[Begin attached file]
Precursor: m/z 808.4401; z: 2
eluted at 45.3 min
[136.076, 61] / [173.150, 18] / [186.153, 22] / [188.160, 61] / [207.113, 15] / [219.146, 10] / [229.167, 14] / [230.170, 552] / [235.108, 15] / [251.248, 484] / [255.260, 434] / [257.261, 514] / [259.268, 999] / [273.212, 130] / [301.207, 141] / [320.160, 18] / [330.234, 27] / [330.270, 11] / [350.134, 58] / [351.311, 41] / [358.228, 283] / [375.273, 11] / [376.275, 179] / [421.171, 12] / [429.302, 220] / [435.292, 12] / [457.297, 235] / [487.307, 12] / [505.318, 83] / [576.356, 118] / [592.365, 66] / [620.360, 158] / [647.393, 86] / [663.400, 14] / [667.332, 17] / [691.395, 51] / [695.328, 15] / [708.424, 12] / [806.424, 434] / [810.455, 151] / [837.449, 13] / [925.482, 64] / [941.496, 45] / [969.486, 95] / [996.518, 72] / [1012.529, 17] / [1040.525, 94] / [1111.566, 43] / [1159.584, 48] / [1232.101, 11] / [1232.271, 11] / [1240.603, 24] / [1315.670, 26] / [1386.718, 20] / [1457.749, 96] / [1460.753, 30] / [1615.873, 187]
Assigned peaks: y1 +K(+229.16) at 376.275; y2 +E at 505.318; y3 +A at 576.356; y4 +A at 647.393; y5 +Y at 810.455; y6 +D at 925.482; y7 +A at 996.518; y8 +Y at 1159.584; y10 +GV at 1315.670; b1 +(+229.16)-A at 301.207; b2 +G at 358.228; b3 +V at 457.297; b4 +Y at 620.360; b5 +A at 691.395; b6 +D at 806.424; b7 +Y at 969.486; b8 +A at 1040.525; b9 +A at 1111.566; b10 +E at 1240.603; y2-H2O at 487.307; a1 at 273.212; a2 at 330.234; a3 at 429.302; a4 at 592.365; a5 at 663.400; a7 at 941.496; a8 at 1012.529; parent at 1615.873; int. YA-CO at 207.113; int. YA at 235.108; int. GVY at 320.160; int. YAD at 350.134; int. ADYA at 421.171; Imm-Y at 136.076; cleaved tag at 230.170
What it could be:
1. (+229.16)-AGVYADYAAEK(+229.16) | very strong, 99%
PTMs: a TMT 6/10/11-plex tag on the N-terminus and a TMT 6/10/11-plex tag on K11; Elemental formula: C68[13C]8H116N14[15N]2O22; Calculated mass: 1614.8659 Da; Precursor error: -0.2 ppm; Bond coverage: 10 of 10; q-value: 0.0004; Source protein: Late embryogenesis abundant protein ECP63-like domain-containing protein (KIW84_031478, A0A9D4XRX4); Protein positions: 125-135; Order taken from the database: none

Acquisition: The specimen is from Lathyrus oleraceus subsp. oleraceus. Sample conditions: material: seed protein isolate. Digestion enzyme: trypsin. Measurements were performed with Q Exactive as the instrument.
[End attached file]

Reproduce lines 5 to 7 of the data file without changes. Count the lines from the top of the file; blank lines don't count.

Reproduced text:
What it could be:
1. (+229.16)-AGVYADYAAEK(+229.16) | very strong, 99%
PTMs: a TMT 6/10/11-plex tag on the N-terminus and a TMT 6/10/11-plex tag on K11; Elemental formula: C68[13C]8H116N14[15N]2O22; Calculated mass: 1614.8659 Da; Precursor error: -0.2 ppm; Bond coverage: 10 of 10; q-value: 0.0004; Source protein: Late embryogenesis abundant protein ECP63-like domain-containing protein (KIW84_031478, A0A9D4XRX4); Protein positions: 125-135; Order taken from the database: none